Boris Johnson is right – this is a kangaroo court

The Privileges Committee investigation has made a mockery of due process.

Steven Barrett

Topics Politics UK

The UK parliament is considering sanctions for any MP who calls its internal court, the Committee of Privileges, a ‘kangaroo court’. It has apparently only just occurred to the committee to do this. We are supposed to believe it has absolutely nothing to do with any personal animus its members might have for a certain Boris Johnson (who, entirely coincidentally, used the phrase ‘kangaroo court’ in his resignation letter to damn the committee’s verdict on him). The committee is set to rule on Wednesday that Johnson deliberately misled parliament over parties in Downing Street during lockdown.

There is one small problem – what if the Privileges Committee is a kangaroo court? A kangaroo court is a real concept and a defined term. A good definition of a kangaroo court would be ‘a mock court in which the principles of law and justice are disregarded or perverted’, or ‘a court characterised by irresponsible, unauthorised, or irregular status or procedures’.

As early as September last year, Johnson’s barrister, Lord Pannick, wrote to the committee to express his concerns that due process was not being followed. (Pannick is no pro-Boris partisan – readers may recall he beat Johnson in the Supreme Court prorogation case in 2019.) The committee then published a rather rude dismissal of Pannick’s concerns. So, he advised its members again. And they chose to ignore him, again.

One of Pannick’s concerns was that the committee had changed the definition of what it means to commit contempt by misleading parliament. ‘Intentionally misleading’ parliament has a long-established definition in parliament’s own rules, Erskine May, which had also been agreed upon in past parliamentary resolutions. According to the committee, however, intent is ‘best thought of as an aggravating factor’ rather than a crucial component of the charge. This made it much easier to convict Johnson of contempt. Pannick also warned that the committee was using a weaker standard of proof – also making it easier to convict.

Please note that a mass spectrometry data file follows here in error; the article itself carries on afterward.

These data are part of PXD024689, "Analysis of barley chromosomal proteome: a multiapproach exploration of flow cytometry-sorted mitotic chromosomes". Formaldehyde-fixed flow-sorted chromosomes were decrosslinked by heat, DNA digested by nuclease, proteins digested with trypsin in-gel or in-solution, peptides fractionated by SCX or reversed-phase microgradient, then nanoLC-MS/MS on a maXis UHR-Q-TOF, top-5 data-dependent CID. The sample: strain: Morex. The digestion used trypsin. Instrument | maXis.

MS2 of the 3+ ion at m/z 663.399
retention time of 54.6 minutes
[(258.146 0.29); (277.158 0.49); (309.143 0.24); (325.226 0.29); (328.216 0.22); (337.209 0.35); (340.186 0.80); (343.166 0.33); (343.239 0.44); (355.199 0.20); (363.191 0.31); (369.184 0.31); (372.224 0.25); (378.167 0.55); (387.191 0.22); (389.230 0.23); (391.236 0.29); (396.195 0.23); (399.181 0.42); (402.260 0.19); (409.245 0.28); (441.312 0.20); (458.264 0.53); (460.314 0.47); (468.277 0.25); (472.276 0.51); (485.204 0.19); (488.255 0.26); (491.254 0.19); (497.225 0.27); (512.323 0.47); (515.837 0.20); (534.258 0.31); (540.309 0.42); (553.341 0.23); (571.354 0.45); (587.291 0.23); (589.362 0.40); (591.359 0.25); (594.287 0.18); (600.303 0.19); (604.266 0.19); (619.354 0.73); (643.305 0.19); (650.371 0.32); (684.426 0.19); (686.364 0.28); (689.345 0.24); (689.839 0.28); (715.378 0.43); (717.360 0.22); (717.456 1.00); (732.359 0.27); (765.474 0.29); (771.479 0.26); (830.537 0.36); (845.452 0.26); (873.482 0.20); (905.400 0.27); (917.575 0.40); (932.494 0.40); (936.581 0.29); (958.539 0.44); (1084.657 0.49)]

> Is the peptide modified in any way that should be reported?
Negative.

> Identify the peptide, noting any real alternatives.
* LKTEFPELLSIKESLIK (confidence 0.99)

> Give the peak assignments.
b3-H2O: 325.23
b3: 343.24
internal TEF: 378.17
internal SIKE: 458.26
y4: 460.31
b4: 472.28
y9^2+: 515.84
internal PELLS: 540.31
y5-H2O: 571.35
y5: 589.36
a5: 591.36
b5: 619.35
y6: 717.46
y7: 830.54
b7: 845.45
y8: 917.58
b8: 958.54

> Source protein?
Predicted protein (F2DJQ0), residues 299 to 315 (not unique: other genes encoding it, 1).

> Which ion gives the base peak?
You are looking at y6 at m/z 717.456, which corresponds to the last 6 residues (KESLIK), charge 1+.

The committee also used secret witnesses, which is inherently unjust, and had no intention of giving Johnson all of the evidence or allegations that had been made against him. Nor was Boris allowed to be represented by a lawyer when he was cross-examined by the committee, as he would have been able to in a regular court case (although lawyer Nick Vamos did sit next to Johnson in his hearing, he was not able to act as barristers normally do). Finally, Pannick pointed out that neither Boris nor a barrister were allowed to cross-examine the other witnesses, which could invite a stitch up.

Doing any one of these things would be enough to make a court or tribunal, or indeed this committee, a kangaroo court. It turns it into a ‘mock court in which the principles of law and justice are disregarded or perverted’.

Did the committee apply the existing parliamentary definition of what it is to mislead? No, it did not. Did it apply the principles of justice that evidence must be transparent, and that defendants must be able to defend themselves? No, it did not. Did the committee follow the procedures that a court of law would use? No, it did not. Instead, it was ‘characterised by irresponsible, unauthorised, or irregular status or procedures’. By doing all this, by abandoning standard procedures and justice, parliament stepped outside the rule of law.

The Privileges Committee may feel justified in how it has conducted itself, but it would be wrong to pretend it has followed due process. Worse still, the committee’s new plan is apparently to punish any MP who says the words ‘kangaroo court’, even though that is a fair description of the committee.

Personally, I would not use the phrase ‘kangaroo court’. I prefer to call it a show trial. A show trial is very like a kangaroo court, but it is brought about specifically to achieve a political end.

And we know there likely was a political end because the committee chair, Harriet Harman, already viewed Boris as guilty from the outset. Last year, Guido Fawkes uncovered some damning tweets making Harman’s personal views clear. And there is similarly damning evidence of bias among other committee members. Any judge in any court of law would have to step down if they had shown such prejudice. These MPs did not.

What all this shows is that the Privileges Committee has made a mockery of due process. Will parliament now punish those who say the truth?

Steven Barrett is a barrister.

Picture by: Getty.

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Topics Politics UK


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